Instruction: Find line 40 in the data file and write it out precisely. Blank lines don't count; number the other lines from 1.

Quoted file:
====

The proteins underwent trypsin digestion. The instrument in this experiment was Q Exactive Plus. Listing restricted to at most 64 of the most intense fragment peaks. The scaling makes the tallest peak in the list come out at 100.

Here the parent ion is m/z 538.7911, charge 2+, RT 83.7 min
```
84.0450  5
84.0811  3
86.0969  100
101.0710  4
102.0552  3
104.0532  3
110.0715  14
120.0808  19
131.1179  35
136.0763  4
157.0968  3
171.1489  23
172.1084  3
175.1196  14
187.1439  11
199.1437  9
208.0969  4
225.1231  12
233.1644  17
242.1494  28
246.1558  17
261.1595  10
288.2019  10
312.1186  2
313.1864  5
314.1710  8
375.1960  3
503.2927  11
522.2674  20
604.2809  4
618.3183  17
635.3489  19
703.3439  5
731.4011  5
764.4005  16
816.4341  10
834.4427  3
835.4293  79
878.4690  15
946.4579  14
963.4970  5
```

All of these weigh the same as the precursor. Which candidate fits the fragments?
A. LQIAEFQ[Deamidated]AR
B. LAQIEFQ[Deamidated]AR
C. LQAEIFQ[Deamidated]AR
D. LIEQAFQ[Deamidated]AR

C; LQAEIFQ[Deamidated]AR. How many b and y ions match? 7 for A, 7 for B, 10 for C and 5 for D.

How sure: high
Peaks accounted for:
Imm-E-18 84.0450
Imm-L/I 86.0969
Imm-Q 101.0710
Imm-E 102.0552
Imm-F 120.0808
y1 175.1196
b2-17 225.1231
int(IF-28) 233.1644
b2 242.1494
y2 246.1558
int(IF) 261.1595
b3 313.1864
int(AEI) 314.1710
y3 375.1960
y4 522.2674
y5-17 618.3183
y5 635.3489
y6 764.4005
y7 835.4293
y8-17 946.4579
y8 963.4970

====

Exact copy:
834.4427  3